Study Finds Limited Knowledge of HCPs Can Hinder Use of Open Source-AID Technology
This new survey from the UK assessed the perceptions of healthcare professionals (HCPs) and the implementation of practices focused on open source automated insulin delivery (OS-AID).
Results of a survey conducted in the UK from February to April 2019 revealed that although healthcare professionals (HCPs) are aware of the benefits of open source automated insulin delivery (OS-AID) for children and adults with type 1 diabetes, and would support patients who choose to use it, few are confident in both their overall knowledge of the technology and their knowledge of its regulations and do not discuss the option potential treatment accordingly.
The results were recently published in Diabetes therapy, and they also revealed that 43% of healthcare professionals surveyed were concerned that the use of OS-AID could introduce a risk of adverse effects if it got “into the wrong hands”. Their survey was distributed through the Association of British Clinical Diabetologists Diabetes Technology Network UK and the Association of Children’s Diabetes Clinicians (ACDC). Questions could be answered on a Likert scale of 1 to 5, in a yes/no manner, or via multiple choice, which contained an option to write your own answer.
“OS-AID systems have been extensively described in other articles and their adoption by the diabetes community has grown steadily over the past few years. [However,] they remain unapproved at this time,” the study authors wrote. “Given the complexity of issues related to OS-AID systems from a clinical, regulatory and ethical perspective, the objective of this work was to establish the prevailing opinions and perceptions of healthcare professionals and their approaches users of these systems in daily practice.”
Of the 317 responses received, few responded that they were “extremely confident” that they could adequately describe how to implement OS-AID (8.8%). On the contrary, a majority (73.5%) were “fairly confident” or less, as indicated by a score of 3 or more on the Likert scale. Only 5 of the “extremely confident” respondents came from practices where 5 or more patients were already using an OS-AID.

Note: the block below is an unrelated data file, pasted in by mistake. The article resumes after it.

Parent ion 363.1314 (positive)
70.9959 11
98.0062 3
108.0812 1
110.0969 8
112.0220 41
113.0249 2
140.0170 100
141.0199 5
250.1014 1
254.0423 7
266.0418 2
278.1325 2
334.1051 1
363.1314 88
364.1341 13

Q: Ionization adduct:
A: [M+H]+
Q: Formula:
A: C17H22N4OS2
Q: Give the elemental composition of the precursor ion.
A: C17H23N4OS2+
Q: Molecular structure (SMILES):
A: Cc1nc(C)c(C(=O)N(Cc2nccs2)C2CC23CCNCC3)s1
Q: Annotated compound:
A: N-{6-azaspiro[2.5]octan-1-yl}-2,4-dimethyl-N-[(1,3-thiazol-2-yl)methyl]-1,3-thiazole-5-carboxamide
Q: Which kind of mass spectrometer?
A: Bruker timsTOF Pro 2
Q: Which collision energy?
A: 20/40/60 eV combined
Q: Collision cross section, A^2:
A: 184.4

Similar trends were seen when examining the risks and benefits, respectively, of OS-AID systems: most – 77.9% and 81.4% – were “somewhat confident” or less confident they could treat them. appropriately with their patients. Only 3.7% and 5.3%, respectively, chose “extremely confident”.
Consultants were found to be the most confident (P
The total number of insulin pump and OS-AID users in a ward was also likely a comfort level factor. Pairwise comparisons demonstrated that respondents from practices with less than 2 OS-AID users were less confident than respondents from practices with 2-5 or 6-10 users. Respondents from pump centers with 0 to 100 users were less confident than those from centers with more than 500 insulin pump users.
Nearly 91% chose a multiple-choice response for their attitudes toward OS-AID systems and their current practice, with the majority again stating that they were not comfortable providing ongoing support (59.0 %). Only 5% felt “extremely comfortable”. Most (91%) also said they were not even comfortable engaging in discussions about OS-AID systems, with common reasons being that they were still not approved (67%) , had limited knowledge (63%), feared for their professional reputation (31.8%), and did not want to invalidate a pump warranty provided by the National Health Service (28%).
Despite the numbers above, 94% said they would continue to provide ongoing care; of those who said they were unable to provide care, their main reason was that they felt unable to advise on system management. Additionally, 96.5% expressed their belief that healthcare professionals should learn more about OS-AID and 95.9% said they wanted to learn more themselves.
Crabtree TSJ, Choudhary P, Lumb A, et al. Association of British Clinical Diabetologists, Diabetes Technology Network UK and Association of Children’s Diabetes Clinicians survey of UK healthcare professionals’ attitudes towards open source automated insulin delivery systems. Diabetes Ther. 2022;13(2):341-353. doi:10.1007/s13300-022-01203-5